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Design principles

Posted by Mikkel , in Introduction 10 December 2010 · 1,158 views

Design

Here's an introduction to the main approaches and principles behind the Farthing layouts.

 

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1. Serial micros. The Farthing layouts are planned as a series of separate micro-layouts that each depict a small section of the same Edwardian junction station. In this way, I can explore my interest in mainline stations in a limited space. So far one layout shows the bay platform, another shows the goods depot while a third layout will portray a section of the goods yard.

 

 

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2 . Into the scene. The design of the layouts is intended to force on-lookers to view the layout up close and at eye-level height, thereby placing him or her 'inside' the scene. Experiments to achieve this include turning the layouts back to front of what one might intuitively do (eg looking out from a goods depot rather than into it), and designing the layouts as cut-aways rather than complete scenes. Placing 'see-through' structures (eg a canopy) at the very front of layouts is another attempt at achieving this effect.

 

 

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3. Trying for atmosphere. The layouts have a focus on atmosphere rather than high accuracy and tend to follow a 'less is more' approach. That's not a judgement on other approaches to modelling, this one just happens to suit my interests best. It also helps to pull a discrete veil over my limited metal working skills! For a related topic, see the Farthing Station Weekly Discussion Club.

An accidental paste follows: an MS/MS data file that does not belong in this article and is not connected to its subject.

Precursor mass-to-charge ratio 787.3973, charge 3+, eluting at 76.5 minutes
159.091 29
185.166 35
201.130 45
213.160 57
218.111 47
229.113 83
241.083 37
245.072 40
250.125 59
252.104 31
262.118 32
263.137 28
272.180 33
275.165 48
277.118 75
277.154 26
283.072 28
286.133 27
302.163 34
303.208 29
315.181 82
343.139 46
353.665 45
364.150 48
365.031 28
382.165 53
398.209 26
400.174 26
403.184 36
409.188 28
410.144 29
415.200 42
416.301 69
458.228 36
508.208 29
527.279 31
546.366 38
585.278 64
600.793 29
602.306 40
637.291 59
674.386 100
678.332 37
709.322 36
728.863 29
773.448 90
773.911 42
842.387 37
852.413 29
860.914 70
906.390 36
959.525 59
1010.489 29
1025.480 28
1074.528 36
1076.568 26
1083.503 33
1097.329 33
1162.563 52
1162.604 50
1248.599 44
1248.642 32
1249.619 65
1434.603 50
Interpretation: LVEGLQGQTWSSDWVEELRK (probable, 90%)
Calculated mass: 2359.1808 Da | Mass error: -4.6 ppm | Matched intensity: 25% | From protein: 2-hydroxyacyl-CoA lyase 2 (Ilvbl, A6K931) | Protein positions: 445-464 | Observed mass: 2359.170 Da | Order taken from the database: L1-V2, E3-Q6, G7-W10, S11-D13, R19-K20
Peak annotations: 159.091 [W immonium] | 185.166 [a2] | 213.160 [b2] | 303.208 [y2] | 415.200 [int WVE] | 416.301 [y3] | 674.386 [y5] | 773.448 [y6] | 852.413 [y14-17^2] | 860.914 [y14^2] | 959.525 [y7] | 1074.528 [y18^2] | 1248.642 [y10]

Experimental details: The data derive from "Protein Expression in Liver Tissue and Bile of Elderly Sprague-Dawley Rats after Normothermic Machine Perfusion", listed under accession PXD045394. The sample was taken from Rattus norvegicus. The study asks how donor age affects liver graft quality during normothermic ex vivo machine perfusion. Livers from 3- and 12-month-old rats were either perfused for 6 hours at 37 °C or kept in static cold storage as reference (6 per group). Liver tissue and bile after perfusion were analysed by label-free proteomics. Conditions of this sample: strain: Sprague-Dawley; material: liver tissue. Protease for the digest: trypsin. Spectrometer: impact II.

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4. The human dimension. Hardware is great, but railways are also a lot about people. In my view, there is still some un-exploited potential in the way we use figures on layouts, and we owe a lot to the railway staff and their communities. I therefore like to adapt and backdate figures, and use them to help set the period and as protagonists in layout presentation. All within reason of course: You won't catch me talking to them!

 

 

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5. Time warp. If you can't expand on space, expand on time. Because each layout is independent, they can be set at different times. While all the layouts are set in Edwardian days, they show different years, allowing for variation in stock and liveries from layout to layout. Just to add to the scope, I also do occasional out-of-period running sessions. This is good fun, provides variation and allows some of my back-of-the-drawer stock to stretch it's legs. This video tries to capture some of that fun.

 

That's about it then. Best not to take it too seriously, at the end of the day it's all mostly an excuse for a bit of laid back modelling :-)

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Welcome to Farthing!

Attached Image: farthing2.jpg

 

This blog chronicles the building of "The Farthing layouts", a series of small OO layouts that portray different sections of a GWR junction station in Edwardian days.

 

Intro and concept